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Byron Shire
December 4, 2022

Are extra powers for local mayors needed during COVID-19?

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While Byron Shire Council today debates giving far-reaching emergency decision making powers to Mayor Simon Richardson, Tweed Shire has already provided these powers to their mayor while Ballina’s mayor and councillors say they aren’t needed.

Ballina has not considered any extra powers for the mayor,’ said Ballina Mayor David Wright.

‘I work very closely with senior staff and this works well.’

Ballina Councillor Ben Smith told Echonetdaily that, ‘It greatly depends upon the dynamics between the Mayor and the general manager.

Ballina Mayor David Wright. Photo Eve Jeffery.

No extra powers needed in Ballina

There is no scenario where in Ballina Shire such a motion would be required. Our GM and management executive have been extremely proactive with regards to the COVID-19 situation. Staff initiated the initial response which provided over $800k of assistance to our community and they had covered all of the issues Councillors had discussed by the time it was put on the table, this demonstrates our processes are working and that staff and council are on the same page.’

Ballina Councillors Sharon Cadwallader and Jeff Johnson were both in agreement.

While a lot of councils are doing this I don’t believe it is necessary for Ballina Shire Council as the General Manager has very broad delegation which covers almost all situations,’ said Councillor Cadwallader.

‘One such example was when I asked to convene a meeting at council with the view to setting up the Business Connect Hotline, the General Manager facilitated that process without any hesitation or red tape standing in the way. That Hotline now established is proving to be a valuable resource during COVID-19 for both businesses and community members.’

In fact Councillor Johnson went so far as to say that he would be unlikely to support such measures for Ballina Shire Council.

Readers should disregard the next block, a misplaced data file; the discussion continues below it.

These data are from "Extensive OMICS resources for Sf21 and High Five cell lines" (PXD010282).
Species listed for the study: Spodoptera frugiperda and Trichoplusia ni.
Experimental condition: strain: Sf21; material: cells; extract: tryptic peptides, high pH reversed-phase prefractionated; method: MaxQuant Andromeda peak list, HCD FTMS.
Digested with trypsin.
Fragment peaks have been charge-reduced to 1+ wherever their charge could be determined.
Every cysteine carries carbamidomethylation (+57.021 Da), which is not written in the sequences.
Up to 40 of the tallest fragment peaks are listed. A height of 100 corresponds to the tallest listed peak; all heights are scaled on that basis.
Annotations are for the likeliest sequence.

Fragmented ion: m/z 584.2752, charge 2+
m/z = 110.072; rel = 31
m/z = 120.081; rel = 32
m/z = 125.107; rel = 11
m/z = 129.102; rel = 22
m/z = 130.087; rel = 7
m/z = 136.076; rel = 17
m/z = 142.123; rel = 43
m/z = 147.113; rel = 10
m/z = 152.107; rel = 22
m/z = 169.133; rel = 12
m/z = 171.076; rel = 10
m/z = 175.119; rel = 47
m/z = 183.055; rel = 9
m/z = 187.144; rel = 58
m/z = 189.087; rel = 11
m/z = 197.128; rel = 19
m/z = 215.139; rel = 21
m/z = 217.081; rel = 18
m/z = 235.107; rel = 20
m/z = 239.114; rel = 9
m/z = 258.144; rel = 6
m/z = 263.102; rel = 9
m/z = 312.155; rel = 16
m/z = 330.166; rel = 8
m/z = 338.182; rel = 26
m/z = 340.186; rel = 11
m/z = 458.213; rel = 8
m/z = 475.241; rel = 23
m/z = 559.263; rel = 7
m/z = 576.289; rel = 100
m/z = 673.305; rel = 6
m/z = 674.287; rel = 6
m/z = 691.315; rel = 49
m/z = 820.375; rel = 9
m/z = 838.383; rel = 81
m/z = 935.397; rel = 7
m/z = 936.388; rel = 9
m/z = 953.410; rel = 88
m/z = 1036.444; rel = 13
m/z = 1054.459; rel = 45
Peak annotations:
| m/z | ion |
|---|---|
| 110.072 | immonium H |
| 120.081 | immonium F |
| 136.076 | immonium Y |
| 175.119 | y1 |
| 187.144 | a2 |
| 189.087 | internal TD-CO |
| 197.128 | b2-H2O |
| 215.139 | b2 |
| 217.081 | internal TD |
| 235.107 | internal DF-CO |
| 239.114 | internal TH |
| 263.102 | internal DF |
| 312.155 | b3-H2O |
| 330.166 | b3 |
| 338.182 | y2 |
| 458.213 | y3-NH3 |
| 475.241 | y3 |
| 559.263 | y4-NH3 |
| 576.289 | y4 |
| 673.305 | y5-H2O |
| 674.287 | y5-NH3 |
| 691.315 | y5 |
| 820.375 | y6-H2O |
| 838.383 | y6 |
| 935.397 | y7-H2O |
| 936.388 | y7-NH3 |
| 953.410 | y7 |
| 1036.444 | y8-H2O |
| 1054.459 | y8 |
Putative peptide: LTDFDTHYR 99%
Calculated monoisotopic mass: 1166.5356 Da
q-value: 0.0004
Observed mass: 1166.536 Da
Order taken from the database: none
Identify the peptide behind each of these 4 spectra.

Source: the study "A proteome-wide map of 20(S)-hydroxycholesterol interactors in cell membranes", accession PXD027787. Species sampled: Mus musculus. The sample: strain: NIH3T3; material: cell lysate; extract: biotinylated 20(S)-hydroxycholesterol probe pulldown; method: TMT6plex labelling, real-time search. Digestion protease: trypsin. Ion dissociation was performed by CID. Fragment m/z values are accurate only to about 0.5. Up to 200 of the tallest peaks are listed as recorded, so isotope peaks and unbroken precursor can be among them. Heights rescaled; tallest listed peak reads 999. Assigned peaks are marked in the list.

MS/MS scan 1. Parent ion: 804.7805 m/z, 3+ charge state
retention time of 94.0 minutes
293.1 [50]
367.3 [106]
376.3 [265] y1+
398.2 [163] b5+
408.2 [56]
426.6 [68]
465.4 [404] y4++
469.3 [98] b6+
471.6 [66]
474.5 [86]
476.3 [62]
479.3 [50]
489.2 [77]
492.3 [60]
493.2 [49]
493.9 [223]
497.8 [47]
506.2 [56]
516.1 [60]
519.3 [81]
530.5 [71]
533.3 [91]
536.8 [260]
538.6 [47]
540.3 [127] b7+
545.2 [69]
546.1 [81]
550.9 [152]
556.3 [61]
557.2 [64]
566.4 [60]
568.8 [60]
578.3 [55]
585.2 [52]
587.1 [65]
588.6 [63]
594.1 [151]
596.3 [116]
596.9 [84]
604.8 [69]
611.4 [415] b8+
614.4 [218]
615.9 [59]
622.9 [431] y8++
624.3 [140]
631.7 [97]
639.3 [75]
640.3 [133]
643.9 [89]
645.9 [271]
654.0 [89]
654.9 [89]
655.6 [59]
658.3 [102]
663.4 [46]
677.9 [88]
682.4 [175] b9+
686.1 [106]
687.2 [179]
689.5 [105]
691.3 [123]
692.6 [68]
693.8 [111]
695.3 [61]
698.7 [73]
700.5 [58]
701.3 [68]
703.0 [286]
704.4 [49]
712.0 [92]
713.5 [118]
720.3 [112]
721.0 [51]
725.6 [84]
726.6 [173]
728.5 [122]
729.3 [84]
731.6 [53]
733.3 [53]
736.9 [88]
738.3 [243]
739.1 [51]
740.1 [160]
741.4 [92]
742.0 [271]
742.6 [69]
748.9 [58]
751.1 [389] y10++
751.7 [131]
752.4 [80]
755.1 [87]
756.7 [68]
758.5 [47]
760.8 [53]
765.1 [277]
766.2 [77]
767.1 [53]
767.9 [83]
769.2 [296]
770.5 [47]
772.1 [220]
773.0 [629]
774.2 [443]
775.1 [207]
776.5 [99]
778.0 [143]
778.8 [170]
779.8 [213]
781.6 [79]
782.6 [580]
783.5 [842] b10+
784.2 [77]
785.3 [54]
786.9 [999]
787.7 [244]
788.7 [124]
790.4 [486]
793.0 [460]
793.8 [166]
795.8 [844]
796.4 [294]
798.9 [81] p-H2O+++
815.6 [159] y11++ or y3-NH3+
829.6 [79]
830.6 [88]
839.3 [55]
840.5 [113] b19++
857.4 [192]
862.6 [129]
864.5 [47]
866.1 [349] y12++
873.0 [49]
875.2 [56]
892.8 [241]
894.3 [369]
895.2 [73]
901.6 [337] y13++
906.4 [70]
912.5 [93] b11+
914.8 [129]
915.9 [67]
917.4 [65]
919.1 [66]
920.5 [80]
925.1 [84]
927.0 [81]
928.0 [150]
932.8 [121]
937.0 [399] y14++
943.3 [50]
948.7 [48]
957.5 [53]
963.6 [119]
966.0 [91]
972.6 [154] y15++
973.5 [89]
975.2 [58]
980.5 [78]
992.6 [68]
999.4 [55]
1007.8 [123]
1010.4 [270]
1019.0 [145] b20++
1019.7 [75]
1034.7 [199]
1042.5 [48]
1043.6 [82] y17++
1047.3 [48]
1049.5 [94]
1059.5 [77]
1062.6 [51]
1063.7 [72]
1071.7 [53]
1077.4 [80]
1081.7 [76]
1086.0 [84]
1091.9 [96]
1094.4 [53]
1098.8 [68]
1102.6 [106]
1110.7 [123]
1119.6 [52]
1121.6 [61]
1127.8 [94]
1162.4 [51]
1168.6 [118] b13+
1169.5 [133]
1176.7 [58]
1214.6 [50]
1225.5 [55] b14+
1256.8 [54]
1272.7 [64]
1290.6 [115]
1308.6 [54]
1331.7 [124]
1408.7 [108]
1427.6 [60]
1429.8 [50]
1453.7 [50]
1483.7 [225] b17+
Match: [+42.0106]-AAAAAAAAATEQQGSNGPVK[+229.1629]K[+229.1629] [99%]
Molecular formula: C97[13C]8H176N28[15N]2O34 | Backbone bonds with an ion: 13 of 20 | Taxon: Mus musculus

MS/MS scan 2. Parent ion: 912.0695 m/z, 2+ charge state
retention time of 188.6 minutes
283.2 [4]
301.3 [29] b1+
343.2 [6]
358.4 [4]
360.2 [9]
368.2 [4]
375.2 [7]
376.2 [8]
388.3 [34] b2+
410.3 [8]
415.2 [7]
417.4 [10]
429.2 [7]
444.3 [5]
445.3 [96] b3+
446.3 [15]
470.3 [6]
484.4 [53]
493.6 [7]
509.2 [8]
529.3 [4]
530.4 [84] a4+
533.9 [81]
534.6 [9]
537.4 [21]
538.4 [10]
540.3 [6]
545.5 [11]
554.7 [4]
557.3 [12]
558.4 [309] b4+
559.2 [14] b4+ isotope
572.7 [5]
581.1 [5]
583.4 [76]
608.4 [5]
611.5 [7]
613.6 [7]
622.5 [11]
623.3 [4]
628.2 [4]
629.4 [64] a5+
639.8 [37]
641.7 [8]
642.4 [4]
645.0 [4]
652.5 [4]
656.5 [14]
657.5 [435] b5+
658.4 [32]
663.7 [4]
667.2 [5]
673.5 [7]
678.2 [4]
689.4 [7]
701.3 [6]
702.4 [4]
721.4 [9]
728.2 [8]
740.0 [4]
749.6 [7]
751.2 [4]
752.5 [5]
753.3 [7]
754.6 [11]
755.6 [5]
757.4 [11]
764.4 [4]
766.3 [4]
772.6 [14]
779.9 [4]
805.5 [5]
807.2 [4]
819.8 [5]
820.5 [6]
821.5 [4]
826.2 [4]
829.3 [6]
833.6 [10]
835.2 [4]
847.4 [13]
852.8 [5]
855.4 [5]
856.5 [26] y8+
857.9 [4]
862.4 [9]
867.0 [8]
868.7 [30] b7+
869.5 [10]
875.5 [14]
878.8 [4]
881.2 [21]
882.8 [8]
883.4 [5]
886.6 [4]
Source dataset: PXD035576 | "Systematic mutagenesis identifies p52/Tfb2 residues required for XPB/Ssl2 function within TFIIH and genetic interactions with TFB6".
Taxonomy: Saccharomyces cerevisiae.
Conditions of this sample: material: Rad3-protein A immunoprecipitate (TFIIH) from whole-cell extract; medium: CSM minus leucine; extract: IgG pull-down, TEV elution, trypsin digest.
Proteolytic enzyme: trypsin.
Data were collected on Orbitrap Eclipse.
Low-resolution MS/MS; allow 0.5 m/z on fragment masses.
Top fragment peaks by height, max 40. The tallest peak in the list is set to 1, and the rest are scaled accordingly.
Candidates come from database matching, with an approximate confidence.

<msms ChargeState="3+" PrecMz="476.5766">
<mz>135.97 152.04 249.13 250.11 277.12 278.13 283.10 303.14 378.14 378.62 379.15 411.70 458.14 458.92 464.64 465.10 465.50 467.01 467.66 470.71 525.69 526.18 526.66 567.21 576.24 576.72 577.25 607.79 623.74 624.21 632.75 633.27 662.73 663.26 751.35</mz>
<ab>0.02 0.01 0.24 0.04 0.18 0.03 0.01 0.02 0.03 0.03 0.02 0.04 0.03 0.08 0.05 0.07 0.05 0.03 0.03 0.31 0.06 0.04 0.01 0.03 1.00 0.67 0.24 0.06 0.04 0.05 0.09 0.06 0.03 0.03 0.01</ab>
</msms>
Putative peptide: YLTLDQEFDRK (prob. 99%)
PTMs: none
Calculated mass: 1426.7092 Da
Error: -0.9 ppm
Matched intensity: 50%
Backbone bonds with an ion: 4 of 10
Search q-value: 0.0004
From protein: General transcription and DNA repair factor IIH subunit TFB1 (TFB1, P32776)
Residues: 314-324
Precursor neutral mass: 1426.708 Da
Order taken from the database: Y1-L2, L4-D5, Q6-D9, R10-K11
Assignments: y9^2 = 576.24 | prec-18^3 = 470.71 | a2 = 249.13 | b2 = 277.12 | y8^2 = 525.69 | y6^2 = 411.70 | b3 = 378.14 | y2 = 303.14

Within the Ballina Shire there are committees of staff that have been making decisions based on the implementation of COVID-19 restrictions and other measures that they feel are necessary to provide greater safety to our community. 

‘I’m not sure what circumstances would require extra powers to be given to the Mayor and I’d be hesitant to support such a move. 

I have just finished a zoom meeting of the Council and these appear to be working well. If there are decisions that are required to be made by Councillors i’m sure a zoom or other type of software could be held to get a quick decision from the majority of Council.’

Mayor of Tweed, Cr Katie Milne and Deputy Mayor, Cr Chris Cherry. Photo supplied.

Tweed Council took action in early April

The NSW Government sent out advice for all Council’s to review their delegations in light of the pandemic.,’ said Tweed Mayor Katie Milne.

‘Tweed resolved to make delegations on the 2 April meeting. I did include extra conditions so the delegation is to the Mayor and/or Deputy Mayor and General Manager jointly, and that it can only be used for issues that cannot be deferred to a future Council meeting.

‘Our main concern was that we might not be able to reach a quorum if the majority of our Councillors fell ill.  Council would not be able to fully function under such circumstances as certain decisions such as budgets and major contracts cannot be delegated to the staff.’

The delegation was passed unanimously by all councillors at the 2 April meeting said Councillor James Owen.

However, Deputy Mayor Chris Cherry confirmed that,’here in the Tweed we plan to continue having online webcast meetings to allow the full democratic process to continue occurring as per usual.’

♦ Lismore City Mayor Isaac Smith and Lismore Councillors were contacted but did not respond prior to publicaiton.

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